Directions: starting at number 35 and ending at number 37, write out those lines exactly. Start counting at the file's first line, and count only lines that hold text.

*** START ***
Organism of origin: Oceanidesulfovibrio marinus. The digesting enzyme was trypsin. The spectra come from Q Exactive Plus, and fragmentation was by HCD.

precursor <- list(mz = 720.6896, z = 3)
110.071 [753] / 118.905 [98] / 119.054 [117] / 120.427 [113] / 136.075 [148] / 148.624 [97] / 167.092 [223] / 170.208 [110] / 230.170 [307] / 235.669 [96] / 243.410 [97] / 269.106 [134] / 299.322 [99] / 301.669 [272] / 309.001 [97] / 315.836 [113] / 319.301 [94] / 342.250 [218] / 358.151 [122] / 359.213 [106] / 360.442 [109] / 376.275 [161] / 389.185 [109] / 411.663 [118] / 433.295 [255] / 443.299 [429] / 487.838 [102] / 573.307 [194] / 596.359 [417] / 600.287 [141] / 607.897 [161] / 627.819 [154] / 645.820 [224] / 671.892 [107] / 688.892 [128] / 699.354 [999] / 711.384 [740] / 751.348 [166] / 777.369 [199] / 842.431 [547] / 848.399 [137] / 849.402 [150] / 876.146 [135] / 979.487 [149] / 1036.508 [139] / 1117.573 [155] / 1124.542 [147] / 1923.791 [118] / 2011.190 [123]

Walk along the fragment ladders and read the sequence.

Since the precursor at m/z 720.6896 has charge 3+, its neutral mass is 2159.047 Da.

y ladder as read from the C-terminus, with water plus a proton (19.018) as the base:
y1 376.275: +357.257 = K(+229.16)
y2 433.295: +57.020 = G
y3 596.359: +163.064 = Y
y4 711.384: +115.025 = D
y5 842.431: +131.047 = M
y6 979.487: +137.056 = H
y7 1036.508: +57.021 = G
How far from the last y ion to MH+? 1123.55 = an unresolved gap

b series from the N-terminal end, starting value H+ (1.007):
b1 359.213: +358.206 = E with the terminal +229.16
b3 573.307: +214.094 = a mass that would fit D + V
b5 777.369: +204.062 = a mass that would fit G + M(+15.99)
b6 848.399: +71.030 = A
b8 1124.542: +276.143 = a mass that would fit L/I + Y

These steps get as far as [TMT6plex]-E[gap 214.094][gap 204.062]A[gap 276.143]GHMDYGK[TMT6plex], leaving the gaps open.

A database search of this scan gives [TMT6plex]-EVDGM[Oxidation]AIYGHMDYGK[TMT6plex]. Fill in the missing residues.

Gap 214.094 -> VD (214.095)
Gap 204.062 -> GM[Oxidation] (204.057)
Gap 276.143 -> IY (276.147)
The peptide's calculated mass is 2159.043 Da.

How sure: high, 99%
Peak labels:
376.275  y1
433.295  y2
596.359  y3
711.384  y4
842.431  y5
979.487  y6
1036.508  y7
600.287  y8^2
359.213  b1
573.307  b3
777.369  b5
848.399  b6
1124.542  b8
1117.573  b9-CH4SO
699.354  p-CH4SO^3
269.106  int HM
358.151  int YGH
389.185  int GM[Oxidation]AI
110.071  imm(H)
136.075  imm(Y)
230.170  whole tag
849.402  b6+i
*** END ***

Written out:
1036.508  y7
600.287  y8^2
359.213  b1